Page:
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August 26    Scripture



People - Ancient Greece: Libanius
Ancient Greek rhetorician and teacher of the Sophist school.

Libanius in Harpers Dictionary of Classical Antiquities (Λιβάνιος). A Greek rhetorician of Antioch in Syria, born A.D. 314. His education was begun in his native city and completed at Athens, where he became a public teacher at the early age of twenty-five. Called from Athens to Constantinople in 340, he met with extraordinary success; at the same time he excited the envy of his rivals, whose slanders led to his expulsion in 345. After being actively engaged for five years as a public teacher in Nicomedia in Bithynia, he was recalled to Constantinople, where he was again remarkably popular, but found himself compelled by the continued persecutions of his detractors to leave the capital once more in 353. He withdrew to his native city of Antioch, where he was for many years actively employed in the exercise of his profession and in promoting the interests of his fellow-citizens; but even here he was much persecuted by his opponents. Apart from bodily sufferings caused by his being struck by a flash of lightning, his old age was saddened by the decline of learning and the fall of paganism, which he had foreseen would follow the lamented death of his admirer and patron, Julian. He died about A.D. 393, honoured and admired by his pupils, among whom were included Christians such as Basil the Great and Iohannes Chrysostomus. Libanius gives us information about his own life and work in a series of letters and in a speech “on his own fortune,” written in his sixtieth year, but completed at a later date. There remains sixtyseven of his speeches, the majority of which refer to the events of his time; also fifty declamations; a considerable series of rhetorical exercises of various kinds, among them narratives, sketches of character and descriptions of works of art (some of them important in connection with the history of ancient art), and also arguments to the speeches of Demosthenes. There are, further, about 2000 letters addressed to friends, pupils, rhetoricians, scholars, statesmen, etc., which give us a vivid picture of his times. A fourth part of them, however, only exist in a Latin translation, and some of them are of doubtful genuineness. His style, which is formed on the best Attic models, is pure and has a certain elegance, although it is not always free from the affected and unnatural mannerism of his age. The most complete edition of the orations and declamations is that of Reiske, 4 vols. (1791-97); of the letters, that of Wolf (1738). The life of Libanius has been written by Petri (Paris, 1866), and in German by Sievers (Berlin, 1868).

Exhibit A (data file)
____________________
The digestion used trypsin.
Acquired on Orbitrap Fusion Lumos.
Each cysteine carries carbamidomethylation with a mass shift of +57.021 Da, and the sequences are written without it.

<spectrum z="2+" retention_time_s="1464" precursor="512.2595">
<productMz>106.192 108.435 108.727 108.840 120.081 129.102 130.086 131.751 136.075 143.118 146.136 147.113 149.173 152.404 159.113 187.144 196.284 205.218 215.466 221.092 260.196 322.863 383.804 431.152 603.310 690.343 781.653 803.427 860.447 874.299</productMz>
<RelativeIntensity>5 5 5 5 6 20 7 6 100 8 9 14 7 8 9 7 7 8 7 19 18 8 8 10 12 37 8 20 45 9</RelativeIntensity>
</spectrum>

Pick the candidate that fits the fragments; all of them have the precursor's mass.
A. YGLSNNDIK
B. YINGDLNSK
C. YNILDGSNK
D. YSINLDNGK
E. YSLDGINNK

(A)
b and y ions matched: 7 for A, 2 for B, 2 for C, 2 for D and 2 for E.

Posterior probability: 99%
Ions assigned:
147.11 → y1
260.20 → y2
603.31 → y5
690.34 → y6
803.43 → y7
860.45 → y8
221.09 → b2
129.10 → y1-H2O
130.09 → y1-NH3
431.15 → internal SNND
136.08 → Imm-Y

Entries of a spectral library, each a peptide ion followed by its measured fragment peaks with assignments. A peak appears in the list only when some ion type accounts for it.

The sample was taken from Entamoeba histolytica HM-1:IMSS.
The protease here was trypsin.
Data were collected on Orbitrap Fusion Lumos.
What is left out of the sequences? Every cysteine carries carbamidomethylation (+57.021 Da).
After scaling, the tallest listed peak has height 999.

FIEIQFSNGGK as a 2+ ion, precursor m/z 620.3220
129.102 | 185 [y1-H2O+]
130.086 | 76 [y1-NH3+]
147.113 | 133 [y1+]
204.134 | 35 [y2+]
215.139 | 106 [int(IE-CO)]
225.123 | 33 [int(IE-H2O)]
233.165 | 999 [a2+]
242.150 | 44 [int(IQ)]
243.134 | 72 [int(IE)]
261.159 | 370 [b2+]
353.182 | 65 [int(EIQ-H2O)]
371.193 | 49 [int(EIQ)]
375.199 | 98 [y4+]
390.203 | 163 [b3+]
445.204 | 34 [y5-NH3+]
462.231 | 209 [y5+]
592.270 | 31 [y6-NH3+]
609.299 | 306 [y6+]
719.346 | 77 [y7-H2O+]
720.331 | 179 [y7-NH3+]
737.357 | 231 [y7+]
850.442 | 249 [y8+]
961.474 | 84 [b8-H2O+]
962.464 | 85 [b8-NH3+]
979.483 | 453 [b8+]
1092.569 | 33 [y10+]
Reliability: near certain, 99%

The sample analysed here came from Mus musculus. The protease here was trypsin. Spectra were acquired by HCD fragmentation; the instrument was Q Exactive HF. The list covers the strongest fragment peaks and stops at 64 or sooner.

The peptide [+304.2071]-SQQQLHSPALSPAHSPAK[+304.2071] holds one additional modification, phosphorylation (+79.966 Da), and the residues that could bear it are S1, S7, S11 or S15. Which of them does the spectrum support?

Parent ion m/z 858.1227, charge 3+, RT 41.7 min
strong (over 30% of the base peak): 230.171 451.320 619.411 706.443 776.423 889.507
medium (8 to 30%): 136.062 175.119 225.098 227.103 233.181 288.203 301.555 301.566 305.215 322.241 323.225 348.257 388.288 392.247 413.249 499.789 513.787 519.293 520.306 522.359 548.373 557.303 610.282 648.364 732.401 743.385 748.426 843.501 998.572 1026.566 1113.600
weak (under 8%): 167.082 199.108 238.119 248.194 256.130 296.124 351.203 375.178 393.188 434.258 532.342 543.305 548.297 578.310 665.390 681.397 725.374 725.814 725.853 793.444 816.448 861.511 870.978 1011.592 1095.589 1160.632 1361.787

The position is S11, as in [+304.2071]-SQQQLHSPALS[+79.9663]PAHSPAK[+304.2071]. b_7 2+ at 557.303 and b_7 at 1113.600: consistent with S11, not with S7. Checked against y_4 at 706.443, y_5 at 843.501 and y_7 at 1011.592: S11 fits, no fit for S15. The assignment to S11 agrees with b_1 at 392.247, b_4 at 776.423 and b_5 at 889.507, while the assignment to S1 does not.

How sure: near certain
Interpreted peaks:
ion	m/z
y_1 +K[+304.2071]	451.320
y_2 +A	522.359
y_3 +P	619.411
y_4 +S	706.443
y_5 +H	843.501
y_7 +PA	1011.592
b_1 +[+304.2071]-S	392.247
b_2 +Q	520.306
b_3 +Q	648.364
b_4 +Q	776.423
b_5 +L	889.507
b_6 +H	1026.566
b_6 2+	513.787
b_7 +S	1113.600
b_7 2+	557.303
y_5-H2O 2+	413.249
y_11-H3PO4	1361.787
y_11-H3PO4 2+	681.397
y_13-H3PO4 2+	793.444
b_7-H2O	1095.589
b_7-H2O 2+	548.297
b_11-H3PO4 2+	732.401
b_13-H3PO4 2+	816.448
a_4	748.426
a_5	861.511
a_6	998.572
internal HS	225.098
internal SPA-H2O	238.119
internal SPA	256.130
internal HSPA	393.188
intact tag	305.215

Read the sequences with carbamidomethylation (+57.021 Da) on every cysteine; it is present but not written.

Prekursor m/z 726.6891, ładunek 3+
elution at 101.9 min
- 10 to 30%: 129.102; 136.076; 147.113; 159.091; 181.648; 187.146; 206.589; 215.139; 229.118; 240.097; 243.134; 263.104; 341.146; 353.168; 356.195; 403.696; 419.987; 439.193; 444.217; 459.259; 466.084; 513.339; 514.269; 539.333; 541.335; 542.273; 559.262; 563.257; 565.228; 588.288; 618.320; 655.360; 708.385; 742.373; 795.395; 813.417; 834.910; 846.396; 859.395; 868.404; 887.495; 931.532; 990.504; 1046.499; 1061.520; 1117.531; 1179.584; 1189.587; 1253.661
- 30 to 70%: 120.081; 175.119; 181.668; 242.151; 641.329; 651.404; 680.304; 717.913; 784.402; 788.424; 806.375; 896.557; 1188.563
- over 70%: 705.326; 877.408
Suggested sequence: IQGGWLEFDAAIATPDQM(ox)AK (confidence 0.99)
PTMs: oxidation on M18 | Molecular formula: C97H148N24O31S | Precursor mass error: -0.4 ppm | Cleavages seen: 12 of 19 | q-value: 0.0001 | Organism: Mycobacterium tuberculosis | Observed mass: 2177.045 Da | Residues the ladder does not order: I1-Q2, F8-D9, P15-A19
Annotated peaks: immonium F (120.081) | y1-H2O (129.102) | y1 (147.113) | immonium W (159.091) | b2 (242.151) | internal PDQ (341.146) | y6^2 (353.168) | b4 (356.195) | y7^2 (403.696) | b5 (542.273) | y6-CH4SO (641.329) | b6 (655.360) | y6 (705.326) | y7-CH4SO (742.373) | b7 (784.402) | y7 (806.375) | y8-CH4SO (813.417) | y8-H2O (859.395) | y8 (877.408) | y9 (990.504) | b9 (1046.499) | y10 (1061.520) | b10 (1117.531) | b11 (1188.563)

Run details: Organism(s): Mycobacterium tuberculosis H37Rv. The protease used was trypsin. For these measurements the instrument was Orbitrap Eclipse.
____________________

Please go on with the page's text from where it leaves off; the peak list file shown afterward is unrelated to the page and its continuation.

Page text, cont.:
Libanius in Wikipedia Libanius (Greek: Λιβάνιος, Libanios; ca. 314-ca. 394) was a Greek-speaking teacher of rhetoric of the Sophist school. During the rise of Christian hegemony in the later Roman Empire, he remained unconverted and regarded himself as a Hellene in religious matters. He was born into a once-influential, deeply cultured family of Antioch that had recently lost most of its wealth and influence. When fourteen years old, Libanius fell in love with rhetoric and focused his whole life on it. He withdrew from public life and devoted himself to philosophy. He was unfamiliar with Latin literature, and deplored its influence. He also attacked the increasing imperial pressures on the traditional city-oriented culture that had been supported and dominated by the local upper classes. Libanius used his arts of rhetoric to advance various private and political causes. Despite his own religious views and his friendship with the Emperor Julian, called "the Apostate" for attempting to restore the traditional religions of the empire, Libanius cultivated long-lasting friendships with Christians, both as private individuals and as imperial officials. He studied in Athens and began his career in Constantinople as a private tutor, but was soon exiled to Nicomedia. Before his exile, Libanius was a friend of the emperor Julian, with whom some correspondence survives, and in whose memory he wrote a series of orations; they were composed between 362 and 365. The works of Libanius are valuable as a historical source for the changing world of the later 4th century. His first Oration I is an autobiographical narrative, first written in 374 and revised throughout his life, a scholar's account that ends as an old exile's private journal. In 354, he accepted the chair of rhetoric in Antioch, where he stayed until his death. Although Libanius was not a Christian, his students included such notable Christians as John Chrysostom and Theodore of Mopsuestia. Despite friendship with the restorationist Emperor Julian, he was made an honorary praetorian prefect by the Christian Emperor Theodosius I. Works * 64 orations in the three fields of oratory: judicial, deliberative and epideictic, both orations as if delivered in public and orations meant to be privately read (aloud) in the study. The two volumes of selections in the Loeb Classical Library devote one volume to Libanius' orations that bear on the emperor Julian, the other on Theodosius; the most famous is his "Lamentation" about the desecration of the temples (peri ton leron); * 51 declamationes, a traditional public-speaking format of Rhetoric in Antiquity, taking set topics with historical and mythological themes (translations into English by e.g. D.A. Russell, "Libanius: Imaginary Speeches"; M. Johansson, "Libanius' Declamations 9 and 10"; * 57 hypotheses or introductions to Demosthenes' orations (written ca 352), in which he sets them in historical context for the novice reader, without polemics; o Craig Gibson, translator, Summary of “Libanius, Hypotheses to the Orations of Demosthenes” * several dozen model writing exercises, Progymnasmata, that were used in his courses of instruction and became widely admired models of good style; * 1545 letters have been preserved, more letters than those of Cicero. Some 400 additional letters in Latin were later accepted, purporting to be translations, but were demonstrated to be misattributed or forgeries by the Italian humanist Francesco Zambeccari in the 15th century, in a dispassionate examination of the texts themselves. Among his correspondents there was Censorius Datianus.